Barred Tiger Salamander

Barred Tiger Salamander

[ Ambystoma tigrinum mavortium ]

Quick Facts

BODY LENGTH: Typically 6 – 8 ½ inches but can grow up to 13 inches
WEIGHT:  4-8 oz.
WILD DIET: insects, slugs, earthworms, fish, and tadpoles,
ZOO DIET: crickets
DISTRIBUTION: from central Nebraska to northeastern Mexico
HABITAT: near water in forested and prairie areas
Amphibian of Myth and Mystery

A striped tiger or underground mole?
Barred tiger salamanders get their name from their uniquely bright striping – yellow bars against a dark brown to black body. Typically 6 – 8 ½ inches in length, these salamanders can grow up to 13 inches making them one of the largest land salamanders in the United States. In fact, barred tiger salamanders are widespread, found from central Nebraska to northeastern Mexico near water in forested and prairie areas.

Tiger salamanders are in the “mole salamander” group and spend most of their adult lives underground. In fact, ground squirrel, gopher, or badger burrows make a perfect secretive hideout. If a ready-made burrow isn’t available, barred tiger salamanders can create their dig out their own.

Insects, Slugs, and Earthworms, Oh My!
Opportunistic feeders, barred tiger salamanders eat anything that fits in their mouth. This includes crickets, fish, tadpoles, flies, beetles, and occasionally, even other tiger salamanders. Because a barred tiger salamander diet consists mostly of insects, they are extremely beneficial to the environment. However, as a relatively small amphibian species, tiger salamanders have a variety of predators including small mammals, snakes, and large fish.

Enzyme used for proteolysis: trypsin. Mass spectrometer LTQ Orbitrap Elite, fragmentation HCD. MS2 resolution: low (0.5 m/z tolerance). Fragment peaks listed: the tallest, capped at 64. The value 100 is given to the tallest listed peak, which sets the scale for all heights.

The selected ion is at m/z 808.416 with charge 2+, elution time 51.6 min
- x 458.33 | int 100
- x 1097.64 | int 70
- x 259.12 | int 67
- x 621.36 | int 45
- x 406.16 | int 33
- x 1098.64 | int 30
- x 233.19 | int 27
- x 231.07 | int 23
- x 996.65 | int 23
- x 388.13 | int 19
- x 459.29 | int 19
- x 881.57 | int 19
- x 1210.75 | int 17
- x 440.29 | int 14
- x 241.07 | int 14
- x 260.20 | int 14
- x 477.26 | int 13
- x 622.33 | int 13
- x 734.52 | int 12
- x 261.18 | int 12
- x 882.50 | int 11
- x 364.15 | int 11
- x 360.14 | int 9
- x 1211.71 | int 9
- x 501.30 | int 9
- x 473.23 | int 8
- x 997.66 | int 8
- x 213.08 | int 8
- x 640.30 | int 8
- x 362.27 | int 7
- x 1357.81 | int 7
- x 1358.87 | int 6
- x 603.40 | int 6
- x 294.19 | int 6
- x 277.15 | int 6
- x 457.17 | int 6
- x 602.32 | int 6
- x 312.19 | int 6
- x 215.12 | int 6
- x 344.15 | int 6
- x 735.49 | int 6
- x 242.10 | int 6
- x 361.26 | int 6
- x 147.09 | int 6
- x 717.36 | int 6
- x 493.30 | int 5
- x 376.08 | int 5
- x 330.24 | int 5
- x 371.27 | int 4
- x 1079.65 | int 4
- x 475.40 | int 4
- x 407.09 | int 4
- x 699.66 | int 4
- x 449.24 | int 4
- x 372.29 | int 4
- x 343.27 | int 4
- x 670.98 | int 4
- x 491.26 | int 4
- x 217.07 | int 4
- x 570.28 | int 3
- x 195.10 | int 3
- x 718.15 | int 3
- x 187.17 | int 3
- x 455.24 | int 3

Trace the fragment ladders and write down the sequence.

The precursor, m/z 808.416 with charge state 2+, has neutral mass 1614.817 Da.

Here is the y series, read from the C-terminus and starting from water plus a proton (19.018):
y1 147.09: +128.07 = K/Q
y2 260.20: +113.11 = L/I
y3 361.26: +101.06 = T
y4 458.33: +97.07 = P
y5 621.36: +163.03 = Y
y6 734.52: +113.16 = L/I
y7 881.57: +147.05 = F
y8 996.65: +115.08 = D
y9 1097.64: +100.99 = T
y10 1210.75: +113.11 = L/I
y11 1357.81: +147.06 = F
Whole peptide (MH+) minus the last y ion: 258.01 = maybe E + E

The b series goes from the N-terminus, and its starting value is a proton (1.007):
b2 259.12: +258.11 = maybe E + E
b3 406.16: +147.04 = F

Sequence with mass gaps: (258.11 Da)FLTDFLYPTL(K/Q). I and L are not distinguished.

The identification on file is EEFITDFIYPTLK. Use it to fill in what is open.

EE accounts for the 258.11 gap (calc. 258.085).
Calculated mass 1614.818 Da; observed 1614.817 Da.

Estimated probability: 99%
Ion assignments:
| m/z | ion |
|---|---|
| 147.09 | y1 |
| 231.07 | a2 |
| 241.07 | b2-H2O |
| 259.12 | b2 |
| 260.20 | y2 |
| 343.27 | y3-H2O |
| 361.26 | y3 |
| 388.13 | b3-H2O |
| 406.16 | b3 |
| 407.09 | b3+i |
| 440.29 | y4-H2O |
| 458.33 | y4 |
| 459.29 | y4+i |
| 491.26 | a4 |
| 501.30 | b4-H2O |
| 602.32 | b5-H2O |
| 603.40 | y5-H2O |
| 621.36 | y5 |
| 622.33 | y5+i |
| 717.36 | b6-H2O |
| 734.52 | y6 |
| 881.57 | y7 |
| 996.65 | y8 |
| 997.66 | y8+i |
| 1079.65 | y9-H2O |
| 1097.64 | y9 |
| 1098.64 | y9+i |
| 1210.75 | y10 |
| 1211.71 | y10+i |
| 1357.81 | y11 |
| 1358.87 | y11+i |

Many, Many Minis
Barred tiger salamander breeding takes place in winter, between December and February, usually after the first rain or early spring thaw. Both male and female salamanders return to the ponds where they were born and participate in an active courtship ritual – circling each other and churning the water to foam.

Female tiger salamanders lay several groups of eggs, with 30 to 50 in each mass, that stick to the stems of aquatic plants. Three to four weeks later, the larvae hatch at ½ inch long, looking almost exactly like an adult. The only difference between the larvae and adults are the feathery external gills that allow the youngsters to breath in water. Within the next several months, they grow to about 4 inches in length followed by changing into an adult form and leave their watery home. I

A creature born from fire
Old legends claim salamanders were born from fire. In fact, the word “salamander” is derived from the Greek words for “fire lizard.” As an amphibian, salamanders seek out moist, sheltered areas such as damp logs. When these logs were thrown into a fire, salamanders would run out. Hence, the legend of a creature being born from fire.

Barred tiger salamanders at Brookfield Zoo
The the barred tiger salamander is currently
being cared for zookeepers off exhibit.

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Conservation Fund of the Chicago Zoological Society